core story

What central story is at the core of you, and how do you share it with the world? (Bonus: Consider your reflections from this month. Look through them to discover a thread you may not have noticed until today.)
prompt by Molly O’Neill

The last couple of days I have been considering my reflections with this #reverb10 exercise as well as the previous 30 days of truth...that has been a lot of self-reflection and navel gazing going on here…how in the world did you stand me, much less last this long? Well, I must thank you all for your morbid curiosity of my delving into my mad mind and the digging out of all of the lint and hubris that is in there.  I can’t promise you that there will no longer be self-absorbed musings, after all this is MY blog. But I can promise you that at least for now there will not be any 30 day exercises of reflective pondering.

After all this, I am exhausted as I imagine are you.

I didn’t really see the core thread in  this month-long exercise or even in myself until in the wee small hours of the other night in the NICU. During my downtime I have been enjoying my latest read, Alexa Stevenson’s Half Baked.

sidebar: OMG, read this book! No, I’m not just saying that because as a mommy of a 24 weeker with an equally dramatic NICU course as Alexa’s gorgeous Simone, I get the worry, the fear, the anger, the dark (but much needed) humor. No, I am recommending this book because this writer’s voice captivates you, draws you in and entertains the hell out of you while making you appreciate the hell and heaven that is the rabbit hole of parenting a micro-preemie.

I came across this passage during my downtime of caring for and chasing after two wildly apneic two pound babies on opposite ends of the room in the NICU and suddenly I got it.

“Progress in the NICU isn’t linear.” Wendy said to me once.
“Simone will get better, and then she’ll get worse, or have a setback. But then she’ll get better again. And that will repeat, over and over, but she’ll start covering more ground going uphill than she loses slipping back.”…”She will make progress, but slowly.”
This may be the Zen of Neonatology. At the time, I was very focused on the logistics:how many steps back, exactly, would there be? When would we start to gain momentum? Was there some sort of benchmark I could use? I expected the back and forth to end, but now it seems obvious that this shuffling, dance-like process is everywhere, even outside the NICU, though generally it occurs over longer periods of time. You stumble, recover, and hopefully, keep moving forward. Really, what more can you ask?

And suddenly, for me, there it was!

What?

You don’t see it?

The dance…the NICU two-step that I have known for over the last twenty years of my nursing career and as the mommy of a former 1lb 6 oz micropreemie is life…it is life in general. In the NICU it is closely watched over, weighed and measured down to the last gram and milliliter and every single breath taken. But outside the NICU, we are just living it, just dancing. Sometimes we dance well and celebrate the lightness of our step and the giddiness and joy of it all. Other times we shuffle and trip, and stumble a little, and a lot. But, hopefully, we do keep moving forward. And might I suggest that, hopefully, we still can laugh…even just a little.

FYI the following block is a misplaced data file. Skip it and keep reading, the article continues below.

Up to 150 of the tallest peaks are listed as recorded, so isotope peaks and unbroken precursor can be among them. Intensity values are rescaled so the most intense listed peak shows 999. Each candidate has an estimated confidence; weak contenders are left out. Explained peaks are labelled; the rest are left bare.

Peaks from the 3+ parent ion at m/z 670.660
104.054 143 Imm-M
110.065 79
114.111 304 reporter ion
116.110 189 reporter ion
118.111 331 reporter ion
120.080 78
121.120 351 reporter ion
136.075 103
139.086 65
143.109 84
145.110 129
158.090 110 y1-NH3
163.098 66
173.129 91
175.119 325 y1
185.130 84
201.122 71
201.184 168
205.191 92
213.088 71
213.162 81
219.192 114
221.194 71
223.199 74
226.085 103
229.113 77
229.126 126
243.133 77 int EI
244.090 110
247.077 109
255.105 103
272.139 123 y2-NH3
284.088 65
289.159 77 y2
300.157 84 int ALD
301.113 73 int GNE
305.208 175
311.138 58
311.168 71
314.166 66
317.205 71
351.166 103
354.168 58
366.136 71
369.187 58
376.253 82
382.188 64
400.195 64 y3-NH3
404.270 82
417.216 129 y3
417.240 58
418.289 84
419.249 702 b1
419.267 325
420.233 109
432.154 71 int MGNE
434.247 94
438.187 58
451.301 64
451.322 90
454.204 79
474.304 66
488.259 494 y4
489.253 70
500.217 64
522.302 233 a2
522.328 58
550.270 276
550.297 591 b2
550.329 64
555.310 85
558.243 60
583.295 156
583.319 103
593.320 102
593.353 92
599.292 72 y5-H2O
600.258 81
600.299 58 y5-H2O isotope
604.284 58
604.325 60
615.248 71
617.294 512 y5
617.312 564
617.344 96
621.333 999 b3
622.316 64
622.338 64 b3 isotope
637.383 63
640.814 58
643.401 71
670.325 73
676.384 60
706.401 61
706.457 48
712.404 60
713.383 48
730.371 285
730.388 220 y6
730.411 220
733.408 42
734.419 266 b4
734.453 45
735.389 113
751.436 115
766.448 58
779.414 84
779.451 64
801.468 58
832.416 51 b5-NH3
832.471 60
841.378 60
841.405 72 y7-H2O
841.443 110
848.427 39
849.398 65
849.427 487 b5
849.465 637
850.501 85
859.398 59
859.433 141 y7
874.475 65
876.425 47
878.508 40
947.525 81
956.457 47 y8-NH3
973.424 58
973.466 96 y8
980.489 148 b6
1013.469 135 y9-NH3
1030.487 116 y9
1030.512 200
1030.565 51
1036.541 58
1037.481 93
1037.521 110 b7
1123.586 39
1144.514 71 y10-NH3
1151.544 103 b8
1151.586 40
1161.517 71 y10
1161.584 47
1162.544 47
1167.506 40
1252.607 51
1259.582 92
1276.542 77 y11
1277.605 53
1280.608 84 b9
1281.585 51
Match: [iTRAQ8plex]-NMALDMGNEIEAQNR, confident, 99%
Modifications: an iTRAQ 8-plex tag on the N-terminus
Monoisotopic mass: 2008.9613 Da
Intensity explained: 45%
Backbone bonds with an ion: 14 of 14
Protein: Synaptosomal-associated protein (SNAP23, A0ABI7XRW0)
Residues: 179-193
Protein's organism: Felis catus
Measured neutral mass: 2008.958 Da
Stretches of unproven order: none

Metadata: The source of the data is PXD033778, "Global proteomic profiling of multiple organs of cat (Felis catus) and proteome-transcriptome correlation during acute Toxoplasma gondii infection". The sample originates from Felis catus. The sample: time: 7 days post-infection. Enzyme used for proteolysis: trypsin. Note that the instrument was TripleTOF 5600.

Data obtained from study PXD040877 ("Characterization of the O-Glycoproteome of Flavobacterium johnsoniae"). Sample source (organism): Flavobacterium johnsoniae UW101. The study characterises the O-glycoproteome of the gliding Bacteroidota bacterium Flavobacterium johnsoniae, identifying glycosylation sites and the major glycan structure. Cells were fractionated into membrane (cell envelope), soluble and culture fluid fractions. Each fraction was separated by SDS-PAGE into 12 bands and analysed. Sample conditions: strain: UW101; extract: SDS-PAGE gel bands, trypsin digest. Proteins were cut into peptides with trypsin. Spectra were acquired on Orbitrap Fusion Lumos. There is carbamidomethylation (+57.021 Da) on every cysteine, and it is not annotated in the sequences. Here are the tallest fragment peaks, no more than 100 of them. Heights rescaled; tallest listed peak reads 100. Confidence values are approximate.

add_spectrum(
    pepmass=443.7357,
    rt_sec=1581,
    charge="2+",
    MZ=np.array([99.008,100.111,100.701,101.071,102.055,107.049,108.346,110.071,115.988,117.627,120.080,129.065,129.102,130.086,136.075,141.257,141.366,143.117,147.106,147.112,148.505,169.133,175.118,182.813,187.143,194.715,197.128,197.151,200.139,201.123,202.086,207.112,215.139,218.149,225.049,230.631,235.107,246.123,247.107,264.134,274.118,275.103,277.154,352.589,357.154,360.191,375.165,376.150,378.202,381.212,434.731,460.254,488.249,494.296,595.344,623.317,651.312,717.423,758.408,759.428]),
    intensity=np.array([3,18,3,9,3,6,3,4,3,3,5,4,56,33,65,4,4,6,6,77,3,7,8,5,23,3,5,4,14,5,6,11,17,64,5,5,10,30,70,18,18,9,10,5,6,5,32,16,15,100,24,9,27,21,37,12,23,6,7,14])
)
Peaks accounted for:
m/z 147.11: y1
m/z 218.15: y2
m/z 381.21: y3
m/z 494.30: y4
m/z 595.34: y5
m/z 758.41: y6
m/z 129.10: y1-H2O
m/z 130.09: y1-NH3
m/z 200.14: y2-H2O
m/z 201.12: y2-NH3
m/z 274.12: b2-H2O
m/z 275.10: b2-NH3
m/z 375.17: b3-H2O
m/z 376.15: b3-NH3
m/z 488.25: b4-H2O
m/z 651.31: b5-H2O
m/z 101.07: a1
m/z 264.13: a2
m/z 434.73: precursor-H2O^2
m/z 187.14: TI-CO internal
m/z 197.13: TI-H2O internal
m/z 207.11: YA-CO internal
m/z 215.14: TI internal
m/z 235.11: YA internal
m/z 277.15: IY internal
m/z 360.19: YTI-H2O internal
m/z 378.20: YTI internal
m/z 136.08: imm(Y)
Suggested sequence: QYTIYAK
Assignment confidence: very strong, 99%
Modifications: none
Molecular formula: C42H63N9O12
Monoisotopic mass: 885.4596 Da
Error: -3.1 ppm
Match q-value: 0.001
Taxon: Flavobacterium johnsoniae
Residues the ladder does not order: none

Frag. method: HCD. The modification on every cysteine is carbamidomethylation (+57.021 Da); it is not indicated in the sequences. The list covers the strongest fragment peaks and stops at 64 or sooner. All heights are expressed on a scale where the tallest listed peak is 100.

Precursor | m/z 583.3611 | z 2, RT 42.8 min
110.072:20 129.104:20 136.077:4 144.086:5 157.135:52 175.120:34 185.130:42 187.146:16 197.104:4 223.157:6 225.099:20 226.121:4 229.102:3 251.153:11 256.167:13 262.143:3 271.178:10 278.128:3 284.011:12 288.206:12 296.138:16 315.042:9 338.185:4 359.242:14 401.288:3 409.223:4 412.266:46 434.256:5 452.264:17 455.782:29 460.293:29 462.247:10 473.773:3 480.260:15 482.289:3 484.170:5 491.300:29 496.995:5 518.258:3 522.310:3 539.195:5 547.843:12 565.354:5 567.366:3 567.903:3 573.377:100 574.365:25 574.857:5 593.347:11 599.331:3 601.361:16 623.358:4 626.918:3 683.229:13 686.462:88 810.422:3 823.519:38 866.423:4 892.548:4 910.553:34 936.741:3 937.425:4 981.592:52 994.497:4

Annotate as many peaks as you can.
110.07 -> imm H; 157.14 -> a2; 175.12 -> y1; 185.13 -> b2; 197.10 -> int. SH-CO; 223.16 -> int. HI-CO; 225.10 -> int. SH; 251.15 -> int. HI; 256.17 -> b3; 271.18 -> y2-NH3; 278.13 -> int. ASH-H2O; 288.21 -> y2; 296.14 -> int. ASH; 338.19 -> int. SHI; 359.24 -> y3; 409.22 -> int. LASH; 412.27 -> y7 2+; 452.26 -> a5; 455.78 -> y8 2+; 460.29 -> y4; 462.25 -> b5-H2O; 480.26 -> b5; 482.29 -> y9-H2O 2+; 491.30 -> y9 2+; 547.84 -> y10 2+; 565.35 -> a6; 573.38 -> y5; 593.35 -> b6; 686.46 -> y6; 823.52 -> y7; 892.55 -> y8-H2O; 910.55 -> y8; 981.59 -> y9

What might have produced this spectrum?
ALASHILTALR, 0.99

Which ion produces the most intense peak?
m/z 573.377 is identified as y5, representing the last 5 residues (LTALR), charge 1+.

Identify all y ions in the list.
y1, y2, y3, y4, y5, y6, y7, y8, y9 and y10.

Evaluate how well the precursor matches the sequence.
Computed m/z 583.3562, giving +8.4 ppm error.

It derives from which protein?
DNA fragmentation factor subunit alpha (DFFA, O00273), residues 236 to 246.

This last year there has been much shuffling and stumbling, two steps forward and one step back, and sometimes just swaying side to side. There has been much stress and worry, anger and frustration, tears and fears. But there has been moments of laughter, of joy, of exhilarating triumph and of blissful peace. But moving forward we seem to have managed…even if it is only a few steps. That is my core story, my central theme for 2010…as it has been for the years past and, I imagine, the years to come.

Thank god I still can laugh.

Really, what more can I ask?

gift

This month, gifts and gift-giving can seem inescapable. What’s the most memorable gift, tangible or emotional, you received this year?
prompt by Holly Root

I’m a mom. Mommies always say that the best gifts that they receive are the ones that they receive from their children be they hand made, store bought or even school projects. Mommies do not say this because they have to because they are mommies. No, they say it because it is true.

Being blessed with five gorgeous children and one delicious grandchild (and counting…) I can attest that I received many gifts throughout the year…delightful, precious, perfect, simple gifts.

Best. Gifts. Ever.

defining moment

Describe a defining moment or series of events that has affected your life this year.
prompt by Kathryn Fitzmaurice

At the risk of being accused of redundancy…

The running!

The running of that very first half marathon and then all the other half marathons and endurance runs that followed this year.

OMG!

It was like the first time I ever birthed a baby. Yes, I acted like I was the only one who had ever enjoyed an unmedicated, vaginal delivery and birthed the most amazing baby just like I seem to have acted like I was the only one to have ever run a half marathon…five half marathons in a calendar year.

How boorish can I be?